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Tavel: dry pink wine with character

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It goes with vegetable or white meat or fish salads; it works with many Asian dishes; it loves pan-fried or grilled fresh water fish or calamari and it sparkles with the classic southern fish soup known as bouillabaisse. It’s called Tavel rosé and it ain’t your daddys’ pink wine (or maybe it was if he was cool enough to know about it).

Tavel is a wine from southern France, specifically the Rhône Valley and more specifically from the right bank of that river near Avignon but across that water from Châteauneuf-du-Pape. It’s an anomaly in the Rhône as it’s the only appellation which makes rosé wine exclusively.

“Rosé is a coward’s wine” said one of my mentors, “because it is afraid to be either red or white”. That’s one way to look at it. Another is to revel in the fact that this kind of pink wine is a great hybrid of good dry red and white wine. And “this kind of pink wine” has developed a reputation as the go to wine for hot weather drinking. We tend to avoid dry red in the summer because of their bitter tannins; but we also want more in our white wine than many can give. Hence, Tavel: the ultimate dry rosé.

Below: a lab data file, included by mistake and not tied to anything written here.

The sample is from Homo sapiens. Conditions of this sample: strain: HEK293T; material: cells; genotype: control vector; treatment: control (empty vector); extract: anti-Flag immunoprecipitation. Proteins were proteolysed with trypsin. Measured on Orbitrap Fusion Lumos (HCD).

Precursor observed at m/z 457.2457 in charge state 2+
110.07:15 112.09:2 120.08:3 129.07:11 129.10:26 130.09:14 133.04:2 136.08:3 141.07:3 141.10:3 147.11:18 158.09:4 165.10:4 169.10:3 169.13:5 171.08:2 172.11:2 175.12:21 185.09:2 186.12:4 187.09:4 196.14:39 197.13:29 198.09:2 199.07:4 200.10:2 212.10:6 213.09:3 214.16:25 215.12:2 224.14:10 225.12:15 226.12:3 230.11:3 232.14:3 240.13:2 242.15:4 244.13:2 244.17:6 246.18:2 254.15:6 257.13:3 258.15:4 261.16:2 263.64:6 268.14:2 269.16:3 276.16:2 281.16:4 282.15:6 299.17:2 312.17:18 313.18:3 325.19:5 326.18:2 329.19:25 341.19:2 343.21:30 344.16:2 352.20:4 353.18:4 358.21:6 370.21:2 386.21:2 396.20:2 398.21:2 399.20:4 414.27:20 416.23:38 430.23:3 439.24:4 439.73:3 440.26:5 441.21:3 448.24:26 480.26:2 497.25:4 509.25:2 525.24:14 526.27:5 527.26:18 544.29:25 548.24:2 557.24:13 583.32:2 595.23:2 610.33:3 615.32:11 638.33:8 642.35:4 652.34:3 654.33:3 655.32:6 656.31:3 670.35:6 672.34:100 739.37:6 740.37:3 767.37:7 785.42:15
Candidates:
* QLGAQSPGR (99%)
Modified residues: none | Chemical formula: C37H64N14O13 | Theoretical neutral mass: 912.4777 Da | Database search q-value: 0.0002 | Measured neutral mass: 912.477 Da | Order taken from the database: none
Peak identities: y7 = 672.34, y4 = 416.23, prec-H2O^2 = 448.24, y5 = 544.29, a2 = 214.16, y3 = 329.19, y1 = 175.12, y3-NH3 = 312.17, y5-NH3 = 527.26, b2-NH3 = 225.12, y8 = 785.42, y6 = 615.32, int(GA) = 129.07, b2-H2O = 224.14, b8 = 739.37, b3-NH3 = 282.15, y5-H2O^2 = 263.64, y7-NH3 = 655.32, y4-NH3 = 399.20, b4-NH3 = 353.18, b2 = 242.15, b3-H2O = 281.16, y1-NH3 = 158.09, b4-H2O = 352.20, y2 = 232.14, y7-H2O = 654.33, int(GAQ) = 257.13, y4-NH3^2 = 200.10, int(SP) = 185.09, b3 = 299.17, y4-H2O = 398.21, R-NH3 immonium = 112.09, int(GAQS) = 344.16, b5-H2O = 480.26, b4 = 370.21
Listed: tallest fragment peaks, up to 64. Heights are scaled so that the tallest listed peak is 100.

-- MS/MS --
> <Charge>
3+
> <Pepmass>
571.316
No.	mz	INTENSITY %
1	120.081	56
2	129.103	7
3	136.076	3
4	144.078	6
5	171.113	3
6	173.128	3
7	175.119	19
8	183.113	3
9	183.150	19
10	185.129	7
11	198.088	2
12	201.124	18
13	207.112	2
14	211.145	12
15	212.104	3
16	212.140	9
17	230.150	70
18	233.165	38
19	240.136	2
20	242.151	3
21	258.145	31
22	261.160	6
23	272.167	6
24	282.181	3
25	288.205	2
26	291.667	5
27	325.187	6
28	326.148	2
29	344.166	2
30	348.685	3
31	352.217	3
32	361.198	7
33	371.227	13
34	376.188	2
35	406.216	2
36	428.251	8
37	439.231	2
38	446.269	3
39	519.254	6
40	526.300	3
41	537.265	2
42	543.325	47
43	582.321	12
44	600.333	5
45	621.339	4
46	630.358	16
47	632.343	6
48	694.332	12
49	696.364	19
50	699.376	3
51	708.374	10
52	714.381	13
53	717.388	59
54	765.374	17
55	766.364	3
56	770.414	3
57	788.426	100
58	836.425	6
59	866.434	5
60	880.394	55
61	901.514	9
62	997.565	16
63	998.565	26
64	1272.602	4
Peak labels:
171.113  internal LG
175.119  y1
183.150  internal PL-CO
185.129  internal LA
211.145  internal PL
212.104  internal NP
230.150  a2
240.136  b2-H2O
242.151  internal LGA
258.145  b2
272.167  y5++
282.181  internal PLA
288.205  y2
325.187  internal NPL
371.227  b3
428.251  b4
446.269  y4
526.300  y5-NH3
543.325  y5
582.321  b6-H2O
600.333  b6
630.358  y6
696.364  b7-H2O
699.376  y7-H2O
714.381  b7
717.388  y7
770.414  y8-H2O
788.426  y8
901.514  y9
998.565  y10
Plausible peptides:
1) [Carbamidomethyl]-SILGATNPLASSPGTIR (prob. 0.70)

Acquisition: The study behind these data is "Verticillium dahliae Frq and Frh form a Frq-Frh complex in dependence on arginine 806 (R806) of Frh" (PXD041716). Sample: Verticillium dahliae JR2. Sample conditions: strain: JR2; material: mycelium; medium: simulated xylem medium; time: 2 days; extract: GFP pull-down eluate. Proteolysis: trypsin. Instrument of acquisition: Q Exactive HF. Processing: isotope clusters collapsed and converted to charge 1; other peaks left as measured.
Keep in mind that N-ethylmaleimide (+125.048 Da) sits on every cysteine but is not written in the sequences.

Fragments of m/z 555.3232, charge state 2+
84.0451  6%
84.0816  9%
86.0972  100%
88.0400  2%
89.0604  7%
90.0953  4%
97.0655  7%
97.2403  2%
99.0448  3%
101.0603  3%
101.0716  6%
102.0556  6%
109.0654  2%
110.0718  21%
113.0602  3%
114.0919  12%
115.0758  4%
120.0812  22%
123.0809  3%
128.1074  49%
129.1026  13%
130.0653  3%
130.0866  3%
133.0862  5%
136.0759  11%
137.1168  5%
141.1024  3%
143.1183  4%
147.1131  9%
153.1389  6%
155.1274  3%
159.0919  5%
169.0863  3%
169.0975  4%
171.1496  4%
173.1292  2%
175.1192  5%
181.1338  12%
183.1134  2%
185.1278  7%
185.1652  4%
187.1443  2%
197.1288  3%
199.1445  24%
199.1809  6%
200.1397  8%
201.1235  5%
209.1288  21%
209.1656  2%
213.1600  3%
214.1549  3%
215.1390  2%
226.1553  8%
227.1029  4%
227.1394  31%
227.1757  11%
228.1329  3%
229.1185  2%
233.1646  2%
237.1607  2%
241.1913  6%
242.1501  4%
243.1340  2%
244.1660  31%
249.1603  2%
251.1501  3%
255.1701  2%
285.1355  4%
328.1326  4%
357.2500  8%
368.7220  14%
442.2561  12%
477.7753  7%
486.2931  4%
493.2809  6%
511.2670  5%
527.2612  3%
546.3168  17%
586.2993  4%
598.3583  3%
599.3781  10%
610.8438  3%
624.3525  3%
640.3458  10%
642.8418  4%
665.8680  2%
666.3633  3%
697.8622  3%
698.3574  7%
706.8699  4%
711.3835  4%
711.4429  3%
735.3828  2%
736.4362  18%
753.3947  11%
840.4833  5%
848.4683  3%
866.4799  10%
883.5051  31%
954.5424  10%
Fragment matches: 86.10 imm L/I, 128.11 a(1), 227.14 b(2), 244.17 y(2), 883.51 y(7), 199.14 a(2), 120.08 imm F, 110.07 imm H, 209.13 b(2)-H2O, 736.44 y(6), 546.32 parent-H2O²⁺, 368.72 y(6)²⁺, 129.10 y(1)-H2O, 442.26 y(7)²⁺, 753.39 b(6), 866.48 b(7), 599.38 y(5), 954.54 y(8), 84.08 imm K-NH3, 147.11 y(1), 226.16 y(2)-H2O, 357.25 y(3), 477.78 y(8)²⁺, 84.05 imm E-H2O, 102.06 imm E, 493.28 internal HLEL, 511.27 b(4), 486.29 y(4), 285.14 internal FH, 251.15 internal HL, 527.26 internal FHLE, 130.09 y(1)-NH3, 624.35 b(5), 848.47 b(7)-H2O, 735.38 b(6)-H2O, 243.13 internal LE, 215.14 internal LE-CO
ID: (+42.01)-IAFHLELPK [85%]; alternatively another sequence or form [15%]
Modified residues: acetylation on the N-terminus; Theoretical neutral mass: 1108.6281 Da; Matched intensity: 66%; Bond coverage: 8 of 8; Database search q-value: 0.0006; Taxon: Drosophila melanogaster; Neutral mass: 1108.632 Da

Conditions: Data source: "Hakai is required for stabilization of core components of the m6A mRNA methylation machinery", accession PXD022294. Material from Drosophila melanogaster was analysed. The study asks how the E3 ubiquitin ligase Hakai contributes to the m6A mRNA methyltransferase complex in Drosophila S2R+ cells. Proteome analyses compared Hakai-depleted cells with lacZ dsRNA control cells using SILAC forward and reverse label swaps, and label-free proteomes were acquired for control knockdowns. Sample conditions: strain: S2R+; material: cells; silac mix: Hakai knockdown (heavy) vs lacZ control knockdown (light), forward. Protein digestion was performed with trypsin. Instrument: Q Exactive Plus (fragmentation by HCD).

All Tavels are dry. This means all the sugars from the grapes are transformed into alcohol—which stays in the wine-- and CO2, which dissipates. Given the warm climate of the area, this means Tavels weigh in at 13 to 14% alcohol and do not taste sweet like most pinkies.

Tavel is about 2,230 acres of vines spread across the village of Tavel and it neighbor, Roquemaure in the départément (or state) of France called the Gard (Chateauneuf, across the river to the east, is in the state known as the Vaucluse). It is exposed to much the same Mediterranean warm climate as its more famous neighbor and it shares its grapes: Grenache, Syrah, Bourboulenc, Clairette, Mourvèdre, etc. Hence, it tends to make wines of a fair amount of power (alcohols in the 13% range or more) and a good deal of flavor, meaning a good amount of skin contact (the flavor of a grape comes mainly from its skins).

Skin contact? Pink wines get their color from at least a portion of red grapes (in Tavel’s case, 6 of the 9 authorized grapes are red). There are many variations, but basically you make Tavel either by throwing red grapes in a vat and waiting for the juice to pick up the color from the skins and then draining the juice when the color is pink; or, you can press the red grapes slowly and get the resulting pigments therefrom. White grapes are thrown in for color stabilization and for acidity, which keep the wines fresh. Tavel is never made from blending white wine with red wine which is considered anathema among quality rosé producers everywhere.

There are about 3 dozen producers of Tavel, but the US sees only a handful, mainly from the larger estates. In a recent survey I found three, all from the 2013 harvest. Both the Château de Trinquevedel and the Château de Ségres are $18 and the Château de Manissy is $16. I’d also look for the Château d’Aqueria and the Château de la Mordorée.

If you run across any wines labeled Lirac Rosé (just a short distance from Tavel), they will be along the same lines.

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